MULTILINGUAL HARRY.

Lifechanges … Delayed has a great list of 50 foreign titles of the first Harry Potter book; I’m happy to say that my new work iMac with OSX renders everything except the Georgian. There’s an amazing range of languages, even Plattdeutsch (Harry Potter un de Wunnersteen). Enjoy (and test your browser).

Comments

  1. OS X has to be the ultimate OS for multi-lingual types

  2. Plenty of mistakes in that list.
    The Bulgarian title contains a letter absent from the Bulgarian alphabet.
    The Hebrew title is of the second HP book, not the first.
    The Ukrainian title is wrong, it uses the wrong conjunction.
    And so on, there’re probably as many or more mistakes in languages I don’t know.

  3. Don’t you just love it? I’m happy to be running YellowDog Linux on my iBook, but for doing stuff in out-of-the-mainstream languages, OS X is the best.

  4. Oh, and strangely enough, Mozilla under YDL can do everything but the Asian languages—Chinese, Japanese, Korean, and Thai. Georgian shows up, though.

  5. My Redhat box rendered everything.
    However, the Hebrew and Greek fonts are listing rather drunkenly, and the vowel diacritics in Thai aren’t correctly placed over their base consonant characters. (This is a Mozilla/Linux problem, I believe — it also happens with Devanagari. I believe it has to do with combining characters.)
    Still, all the languages are legible.
    Linux rah!!!

  6. Mozilla under Windows 2000 renders every single title just fine for me, so as much I like OS X, I must say that it isn’t really that special when it comes to foreign language support. The secret with Windows 2000/XP is to remember to request support for all the listed languages during installation.

  7. OS X will render the Georgian, too, it just needs a bigger Unicode font. Search for the Arial Unicode MS font, ARIALUNI.TTF, or go here for it: http://gd.tuwien.ac.at/opsys/linux/sf/v/vietunicode/ where it is named arialuni.zip. Lucida Grande will handle nine-tenths of scripts on the Internet, but if you go to the Character Palette (which you can turn on in the International preference pane) choose View: Unicode at the top, and then choose Georgian from the menu, you’ll see in the Collections pane at the bottom (which shows under the Font Variation drop-triangle) that nothing has that character set built-in. I’ve got a crapload of Unicode fonts installed, and Arial Unicode MS is the only one I have which does include Georgian. It does not, however, have everything; Lucida Grande and Arial Unicode MS complement each other well. Gentium is another good one.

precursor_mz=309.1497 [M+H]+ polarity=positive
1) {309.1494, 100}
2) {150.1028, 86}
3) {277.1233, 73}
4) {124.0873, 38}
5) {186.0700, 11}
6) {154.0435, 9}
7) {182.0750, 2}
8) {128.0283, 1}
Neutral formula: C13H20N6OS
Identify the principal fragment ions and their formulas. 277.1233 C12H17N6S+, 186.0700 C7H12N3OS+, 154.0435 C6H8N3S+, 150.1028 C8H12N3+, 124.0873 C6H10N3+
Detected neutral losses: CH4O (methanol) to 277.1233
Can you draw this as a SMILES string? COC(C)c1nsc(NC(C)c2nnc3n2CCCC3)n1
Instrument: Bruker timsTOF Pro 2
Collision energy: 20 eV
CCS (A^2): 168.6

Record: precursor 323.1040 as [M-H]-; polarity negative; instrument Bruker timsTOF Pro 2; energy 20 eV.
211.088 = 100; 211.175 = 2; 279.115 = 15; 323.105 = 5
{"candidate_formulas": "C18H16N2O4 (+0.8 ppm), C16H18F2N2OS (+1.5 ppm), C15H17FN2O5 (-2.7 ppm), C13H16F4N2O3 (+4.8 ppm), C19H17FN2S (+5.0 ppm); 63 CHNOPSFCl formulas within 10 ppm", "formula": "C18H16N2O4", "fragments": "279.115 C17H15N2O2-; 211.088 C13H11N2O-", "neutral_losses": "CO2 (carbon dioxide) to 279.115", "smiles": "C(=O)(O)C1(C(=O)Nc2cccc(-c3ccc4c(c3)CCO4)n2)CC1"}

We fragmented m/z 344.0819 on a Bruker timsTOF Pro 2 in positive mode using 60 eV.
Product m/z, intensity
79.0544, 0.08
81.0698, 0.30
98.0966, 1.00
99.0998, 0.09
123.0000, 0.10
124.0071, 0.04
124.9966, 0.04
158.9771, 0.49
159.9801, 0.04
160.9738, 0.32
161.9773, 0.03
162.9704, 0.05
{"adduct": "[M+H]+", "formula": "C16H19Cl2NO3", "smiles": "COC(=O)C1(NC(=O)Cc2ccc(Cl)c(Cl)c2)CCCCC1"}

Abiola, not to start a religious war or anything, but how do all those pretty scripts look outside your browser?

  8. Grant beat me to the OS X answer, though really this shouldn’t be a platform issue. The page is in UTF-8, which is a Unicode encoding, and any browser with Unicode support and a full-enough Unicode font should have no problem with it.
    Unicode is great for these kind of multilingual pages. Without Unicode, each line would have to specify a language-specific font and encoding.

  9. Opera 6.11 Linux gets everything right, including Georgian, if it’s told to use UTF-8 (it’s not very bright).

  10. Thanks for the corrections. I’ve fixed the Hebrew and Bulgarian titles (part of the problem is trying to trascribe from the sometimes hard-to-distinguish fonts used on the book covers). The Ukranian title, however is what pops up when checking Ukranian Potter sites, so I’m not sure what’s wrong with та in this case.

  11. The Ukrainian title is
    “Гаррі Поттер і філософський камінь”
    Since i and та are more or less interchangable in that position as conjunctions for “and”, there’re some examples of the title appearing with ta. But if you search it as a phrase on Google, you’ll find that the version with i is both more common and the only version on sites of bookshops, publishers etc.

  12. I wonder whether the Latin translator(s) considered the title De Henrico Figulo….

  13. Thanks Anatoly, the Ukranian is now fixed, too.
    Anton: Not according to this interview in the Telegraph with the translator.

  14. Incidentally, I ran across a fairly useful set of Unicode test pages you can run through your browser:
    a short test
    and the whole thing

  15. Michael Evgi says:

    Hello there,
    I’m an Israeli, who just got an iMac…I’ve tried for a while to get my computer to recognize Hebrew as well, but with no luck.
    Could you please help me to find where I could dowmload it from?
    Thanks for your time,
    Michael

  16. Can anybody out there help Michael? ‘Cause I can’t.

  17. I just want to announce that my brand-new Gateway laptop can read the Georgian as well (running Firefox). W00t!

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